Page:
Asset and liability management has become a critical objective for financial services. In fact, 80% of entities are considering making significant improvements in their ALM functions. This is highlighted by the SAS study, in collaboration with Celent, “Modernizing Asset Liability Management”, which provides information on the strategies that organizations are implementing to strengthen their balance sheets in a context of rising interest rates and liquidity risk. “At SAS we have been preparing for this moment for a long time, even before the recent bank failures, and we have invested strategically in this area with the goal of helping financial institutions better predict and mitigate risk,” says Troy Haines, SAS Senior Vice President of Risk Research and Quantitative Solutions.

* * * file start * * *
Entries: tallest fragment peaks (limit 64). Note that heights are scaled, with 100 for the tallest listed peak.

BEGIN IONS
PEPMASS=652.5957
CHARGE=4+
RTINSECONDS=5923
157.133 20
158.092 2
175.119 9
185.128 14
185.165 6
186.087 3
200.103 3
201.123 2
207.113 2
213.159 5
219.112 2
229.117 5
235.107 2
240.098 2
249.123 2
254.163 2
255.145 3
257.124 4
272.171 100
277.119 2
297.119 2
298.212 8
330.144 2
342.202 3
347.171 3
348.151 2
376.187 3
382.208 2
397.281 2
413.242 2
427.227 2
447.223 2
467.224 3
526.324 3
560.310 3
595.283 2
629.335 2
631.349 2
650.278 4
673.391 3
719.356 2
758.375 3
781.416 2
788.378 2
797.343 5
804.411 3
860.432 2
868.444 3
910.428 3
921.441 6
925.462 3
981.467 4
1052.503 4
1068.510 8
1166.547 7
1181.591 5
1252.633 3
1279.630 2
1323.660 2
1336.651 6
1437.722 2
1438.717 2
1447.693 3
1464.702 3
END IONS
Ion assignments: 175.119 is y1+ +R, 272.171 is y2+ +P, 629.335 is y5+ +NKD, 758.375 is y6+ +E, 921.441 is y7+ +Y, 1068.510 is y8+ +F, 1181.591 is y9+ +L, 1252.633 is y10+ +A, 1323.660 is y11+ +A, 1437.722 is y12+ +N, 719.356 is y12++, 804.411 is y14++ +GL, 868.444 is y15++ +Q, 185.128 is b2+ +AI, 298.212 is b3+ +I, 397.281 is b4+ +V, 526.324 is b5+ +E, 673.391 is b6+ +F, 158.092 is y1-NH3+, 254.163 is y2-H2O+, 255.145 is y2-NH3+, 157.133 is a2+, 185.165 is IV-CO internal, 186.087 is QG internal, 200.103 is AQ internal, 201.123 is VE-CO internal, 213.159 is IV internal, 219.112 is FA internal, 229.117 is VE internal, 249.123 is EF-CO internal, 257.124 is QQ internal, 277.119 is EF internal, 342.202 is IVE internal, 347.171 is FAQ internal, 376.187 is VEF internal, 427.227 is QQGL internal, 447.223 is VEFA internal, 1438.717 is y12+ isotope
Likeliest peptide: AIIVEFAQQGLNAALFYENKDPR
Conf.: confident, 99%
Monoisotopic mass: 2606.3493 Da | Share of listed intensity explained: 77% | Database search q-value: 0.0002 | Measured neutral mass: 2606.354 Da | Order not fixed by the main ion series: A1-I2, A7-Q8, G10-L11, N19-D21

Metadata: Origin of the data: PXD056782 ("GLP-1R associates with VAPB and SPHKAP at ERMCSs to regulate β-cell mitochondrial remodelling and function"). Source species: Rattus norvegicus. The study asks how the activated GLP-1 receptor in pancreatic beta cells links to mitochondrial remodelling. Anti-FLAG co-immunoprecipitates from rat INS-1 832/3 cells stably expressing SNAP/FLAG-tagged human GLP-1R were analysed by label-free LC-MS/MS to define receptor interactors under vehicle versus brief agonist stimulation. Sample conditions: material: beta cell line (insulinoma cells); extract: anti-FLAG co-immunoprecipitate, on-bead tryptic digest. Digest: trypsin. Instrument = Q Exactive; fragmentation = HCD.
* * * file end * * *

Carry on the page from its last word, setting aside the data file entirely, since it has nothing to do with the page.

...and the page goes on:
A new approach to ALM
Investments in ALM technology vary according to the size of the financial institutions. Tier 1 firms with assets of more than $750 billion focus their efforts on next-generation systems such as cloud-native, API-based, and machine learning.
SAS and Celent Study Warns of Lack of Asset Liability Management (ALM) Readiness
Meanwhile, about half of tier 3 and 4 firms with assets between $50 billion and $249 billion are considering adopting new systems. In the near term, the top priorities for improvement in the financial industry are forecasting, alignment, and automation. Almost 59% of the entities seek to improve their prospective simulation capacity, more than 50% seek better alignment with risk, treasury and finance functions, and 52% seek greater automation in risk areas required by regulators. The main objective of most financial institutions is to achieve integrated balance sheet management. Although only 29% have fully automated the exchange of data between ALM and other risk or business functions, 40% say they have achieved integrated balance sheet management, and another 39% are working towards it.